I only went to the Noc Noc one time. They had a new happy hour, and my coworkers Charles Mudede and Christopher Frizzelle and I walked downtown on a sunny summer evening to check it out. I was wearing a floral-print sundress, Charles had on a pink button-down, and Christopher was wearing stripes. Somehow it had eluded us all that the Noc Noc was a goth bar. The blackout curtains were closed, and before we knew what was happening, there we were waiting at the bar, a J. Crew ad in the middle of a murder of crows. We ordered drinks—what else to do?—and the bartender was as nice as could be. In fact, far from pecking us to death, everyone was extremely tolerant of the freaks in their midst (a tolerance no doubt born of experience). I talked to some people for the purposes of the column I would write—they were also as nice as could be—and I danced to New Order with a couple other early-evening soloists, all of us jerking around with our eyes rolled back in our heads. Then I helped a woman who was panicking in the ladies' room because she'd dropped her engagement ring down the sink. Her attire might've led you to believe that she'd eschew the quotidian institution of marriage and its sparkly accoutrements, but no, and she was very much freaking out. "Stay here," I said. "We'll get someone to take the sink trap off and it'll be right there, I swear." And the bartender got the doorman to get a wrench, and there was her ring.
It was really fun.
But I digress. There is a reason for that: I do not relish telling you that the replacement for the Noc Noc—with the notable exception of its cocktails—is just not very good.
It is called Elysian Bar. Brought to you by the local brewpub standbys of the same name, it is a notable departure for the company. It's a cocktail bar, with none other than the great Murray Stenson in-house Monday through Thursday nights, and it's also a high-end restaurant, with entrées ranging up to $32. Elysian-brewed beer is on offer, but when you have world-famous Murray Stenson behind the bar, it's clear that beer is not the raison d'être.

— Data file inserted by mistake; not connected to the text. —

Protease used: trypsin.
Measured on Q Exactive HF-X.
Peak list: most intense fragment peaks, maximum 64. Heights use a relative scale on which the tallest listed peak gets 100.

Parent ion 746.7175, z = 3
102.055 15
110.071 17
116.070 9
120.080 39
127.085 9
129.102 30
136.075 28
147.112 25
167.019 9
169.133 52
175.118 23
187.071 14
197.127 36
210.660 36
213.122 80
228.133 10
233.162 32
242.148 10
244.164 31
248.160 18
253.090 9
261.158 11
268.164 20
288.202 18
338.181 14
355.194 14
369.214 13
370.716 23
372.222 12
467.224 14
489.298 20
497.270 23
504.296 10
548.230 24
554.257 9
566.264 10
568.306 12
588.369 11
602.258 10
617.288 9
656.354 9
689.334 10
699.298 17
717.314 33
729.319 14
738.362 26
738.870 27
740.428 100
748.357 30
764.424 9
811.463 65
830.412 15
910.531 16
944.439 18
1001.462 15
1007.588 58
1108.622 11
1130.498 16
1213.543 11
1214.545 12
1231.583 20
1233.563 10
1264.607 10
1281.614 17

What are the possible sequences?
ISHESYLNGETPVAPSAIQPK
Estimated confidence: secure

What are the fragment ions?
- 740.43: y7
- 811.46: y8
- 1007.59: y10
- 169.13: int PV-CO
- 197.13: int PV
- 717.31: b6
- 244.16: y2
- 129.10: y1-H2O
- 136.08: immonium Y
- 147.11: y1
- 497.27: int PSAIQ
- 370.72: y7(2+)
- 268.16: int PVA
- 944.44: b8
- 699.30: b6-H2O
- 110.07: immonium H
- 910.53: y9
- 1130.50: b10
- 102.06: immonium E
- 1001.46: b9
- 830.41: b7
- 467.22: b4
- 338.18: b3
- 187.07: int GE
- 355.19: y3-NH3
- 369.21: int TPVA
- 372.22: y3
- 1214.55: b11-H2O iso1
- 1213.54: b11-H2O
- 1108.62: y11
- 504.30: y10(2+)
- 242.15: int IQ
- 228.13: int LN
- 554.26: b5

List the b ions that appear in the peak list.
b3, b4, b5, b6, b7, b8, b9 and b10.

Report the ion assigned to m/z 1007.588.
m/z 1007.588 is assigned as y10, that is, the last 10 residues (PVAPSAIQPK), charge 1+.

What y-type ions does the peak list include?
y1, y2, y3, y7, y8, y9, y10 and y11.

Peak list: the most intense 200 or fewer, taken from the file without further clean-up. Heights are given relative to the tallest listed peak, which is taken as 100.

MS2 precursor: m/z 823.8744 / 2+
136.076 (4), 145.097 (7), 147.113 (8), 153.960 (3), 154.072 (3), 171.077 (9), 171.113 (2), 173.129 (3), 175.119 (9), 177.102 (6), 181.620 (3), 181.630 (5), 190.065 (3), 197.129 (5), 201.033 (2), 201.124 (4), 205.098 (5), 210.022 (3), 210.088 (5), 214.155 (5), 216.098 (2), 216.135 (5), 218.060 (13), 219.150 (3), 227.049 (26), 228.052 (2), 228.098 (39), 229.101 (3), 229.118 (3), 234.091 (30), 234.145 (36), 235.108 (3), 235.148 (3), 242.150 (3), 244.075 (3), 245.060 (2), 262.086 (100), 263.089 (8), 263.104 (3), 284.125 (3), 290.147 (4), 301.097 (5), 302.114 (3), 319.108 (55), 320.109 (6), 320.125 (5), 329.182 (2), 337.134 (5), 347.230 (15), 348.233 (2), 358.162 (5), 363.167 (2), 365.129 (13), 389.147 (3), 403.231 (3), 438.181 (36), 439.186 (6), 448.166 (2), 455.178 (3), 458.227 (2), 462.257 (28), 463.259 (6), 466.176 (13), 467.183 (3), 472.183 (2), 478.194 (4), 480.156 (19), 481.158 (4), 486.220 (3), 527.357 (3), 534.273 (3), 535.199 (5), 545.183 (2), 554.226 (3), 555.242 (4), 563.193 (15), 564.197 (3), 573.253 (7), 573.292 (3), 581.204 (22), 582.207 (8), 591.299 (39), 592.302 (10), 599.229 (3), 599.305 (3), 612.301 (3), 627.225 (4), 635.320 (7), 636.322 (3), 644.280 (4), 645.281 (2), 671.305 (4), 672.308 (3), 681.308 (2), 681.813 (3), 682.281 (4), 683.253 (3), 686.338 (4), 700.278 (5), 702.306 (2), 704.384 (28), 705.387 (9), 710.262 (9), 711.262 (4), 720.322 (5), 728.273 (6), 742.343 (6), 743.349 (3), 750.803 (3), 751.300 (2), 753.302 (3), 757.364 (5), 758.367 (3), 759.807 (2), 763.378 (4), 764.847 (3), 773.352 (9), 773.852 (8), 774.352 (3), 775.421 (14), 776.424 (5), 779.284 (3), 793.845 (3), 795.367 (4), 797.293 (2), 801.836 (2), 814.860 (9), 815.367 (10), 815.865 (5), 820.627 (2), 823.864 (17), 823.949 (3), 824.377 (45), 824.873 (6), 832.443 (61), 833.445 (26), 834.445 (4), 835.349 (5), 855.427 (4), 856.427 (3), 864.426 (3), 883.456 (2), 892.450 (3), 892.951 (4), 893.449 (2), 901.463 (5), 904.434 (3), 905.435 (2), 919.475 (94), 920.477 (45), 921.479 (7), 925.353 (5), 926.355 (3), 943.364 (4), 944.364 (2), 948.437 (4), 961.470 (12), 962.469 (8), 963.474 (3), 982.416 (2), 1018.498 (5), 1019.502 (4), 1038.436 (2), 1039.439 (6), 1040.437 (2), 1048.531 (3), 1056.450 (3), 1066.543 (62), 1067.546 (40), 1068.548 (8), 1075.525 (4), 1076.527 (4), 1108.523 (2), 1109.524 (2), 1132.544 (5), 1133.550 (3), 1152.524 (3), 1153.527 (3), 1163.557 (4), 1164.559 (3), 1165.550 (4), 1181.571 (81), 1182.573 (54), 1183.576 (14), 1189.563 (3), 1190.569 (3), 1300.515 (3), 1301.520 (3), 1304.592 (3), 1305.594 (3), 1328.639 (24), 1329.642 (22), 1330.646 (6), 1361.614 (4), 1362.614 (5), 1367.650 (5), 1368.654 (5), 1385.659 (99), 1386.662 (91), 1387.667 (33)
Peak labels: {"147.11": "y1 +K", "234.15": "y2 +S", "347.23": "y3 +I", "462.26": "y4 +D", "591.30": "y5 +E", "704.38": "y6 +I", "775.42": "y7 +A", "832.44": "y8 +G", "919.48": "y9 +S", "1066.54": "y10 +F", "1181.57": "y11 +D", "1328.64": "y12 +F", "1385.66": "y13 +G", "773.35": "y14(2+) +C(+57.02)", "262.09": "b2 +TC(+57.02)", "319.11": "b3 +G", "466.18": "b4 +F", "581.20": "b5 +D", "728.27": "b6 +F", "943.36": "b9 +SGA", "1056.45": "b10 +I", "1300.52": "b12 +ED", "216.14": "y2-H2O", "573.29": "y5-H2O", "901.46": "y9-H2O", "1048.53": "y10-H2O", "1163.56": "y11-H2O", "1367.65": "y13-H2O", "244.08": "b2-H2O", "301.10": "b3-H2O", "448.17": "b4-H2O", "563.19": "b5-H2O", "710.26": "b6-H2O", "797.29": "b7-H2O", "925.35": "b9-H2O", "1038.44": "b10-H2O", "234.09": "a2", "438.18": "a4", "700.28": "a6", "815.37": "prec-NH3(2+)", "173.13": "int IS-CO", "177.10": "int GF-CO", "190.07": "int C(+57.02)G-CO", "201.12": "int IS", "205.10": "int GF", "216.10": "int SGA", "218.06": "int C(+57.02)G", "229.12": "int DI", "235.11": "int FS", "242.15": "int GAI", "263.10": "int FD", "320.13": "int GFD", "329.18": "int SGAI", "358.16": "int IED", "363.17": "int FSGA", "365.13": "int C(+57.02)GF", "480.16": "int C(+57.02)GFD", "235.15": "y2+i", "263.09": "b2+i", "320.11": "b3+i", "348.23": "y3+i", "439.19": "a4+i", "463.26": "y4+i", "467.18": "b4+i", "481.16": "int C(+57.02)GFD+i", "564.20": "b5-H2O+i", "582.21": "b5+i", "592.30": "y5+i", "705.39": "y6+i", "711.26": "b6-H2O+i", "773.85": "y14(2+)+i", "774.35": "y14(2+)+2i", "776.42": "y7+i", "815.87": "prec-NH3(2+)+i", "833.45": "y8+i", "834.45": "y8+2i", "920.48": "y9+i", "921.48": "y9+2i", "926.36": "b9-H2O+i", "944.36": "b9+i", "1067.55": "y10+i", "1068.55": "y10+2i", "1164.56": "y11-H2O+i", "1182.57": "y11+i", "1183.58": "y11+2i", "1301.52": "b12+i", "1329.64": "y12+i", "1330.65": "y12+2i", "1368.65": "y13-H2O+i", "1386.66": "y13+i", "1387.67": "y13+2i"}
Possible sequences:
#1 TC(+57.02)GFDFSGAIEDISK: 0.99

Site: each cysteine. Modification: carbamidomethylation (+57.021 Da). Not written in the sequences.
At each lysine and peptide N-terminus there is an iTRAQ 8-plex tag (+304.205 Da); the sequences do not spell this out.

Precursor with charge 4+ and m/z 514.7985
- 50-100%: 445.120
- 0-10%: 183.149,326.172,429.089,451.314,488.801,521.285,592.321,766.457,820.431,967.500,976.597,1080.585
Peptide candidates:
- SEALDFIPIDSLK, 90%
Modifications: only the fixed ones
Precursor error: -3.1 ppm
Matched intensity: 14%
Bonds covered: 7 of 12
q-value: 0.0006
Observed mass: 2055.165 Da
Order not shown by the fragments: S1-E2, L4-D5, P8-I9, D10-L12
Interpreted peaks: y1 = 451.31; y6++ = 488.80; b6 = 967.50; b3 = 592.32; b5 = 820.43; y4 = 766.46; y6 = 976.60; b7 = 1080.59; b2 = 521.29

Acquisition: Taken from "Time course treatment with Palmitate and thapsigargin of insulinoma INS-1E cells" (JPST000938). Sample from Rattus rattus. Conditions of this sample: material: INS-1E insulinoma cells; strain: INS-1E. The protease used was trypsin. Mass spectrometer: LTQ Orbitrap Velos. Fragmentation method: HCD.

The space is huge, with a sweeping stairway up to a big balcony. The old building's handsome interior brick is still in evidence, as in the Noc Noc days, but there's no mummified angel hanging on it anymore; now the place is anti-dark, airy, and attractive in a uniform, contemporary way. The sole decor surprise is an enormous ceiling fan—possibly one of those Big Ass Fans chronically advertised in the back of the New Yorker—which comically dwarfs a much-smaller-ass chandelier. Also, there are deep purple pleather booths: a bold choice.
The drinks are very good: balanced but pointedly interesting, and, of course, full of alcohol. If you love craft cocktails, you should—you must—go and pay homage to Murray and try the Harrington, which is vodka, triple sec, and Chartreuse; or the Pick of Destiny, with bourbon, apricot liqueur, bitters, and pastis; or an especially good rendition of a Planter's Punch. There are no prices on the cocktail menu, puzzlingly, though wine and most of the beer had them listed; ours were $11 each, which seemed more reasonable than what you'd expect from a menu with no prices on it. The wine list, for a place that has a pricey full menu, is woefully under-considered and unimaginative.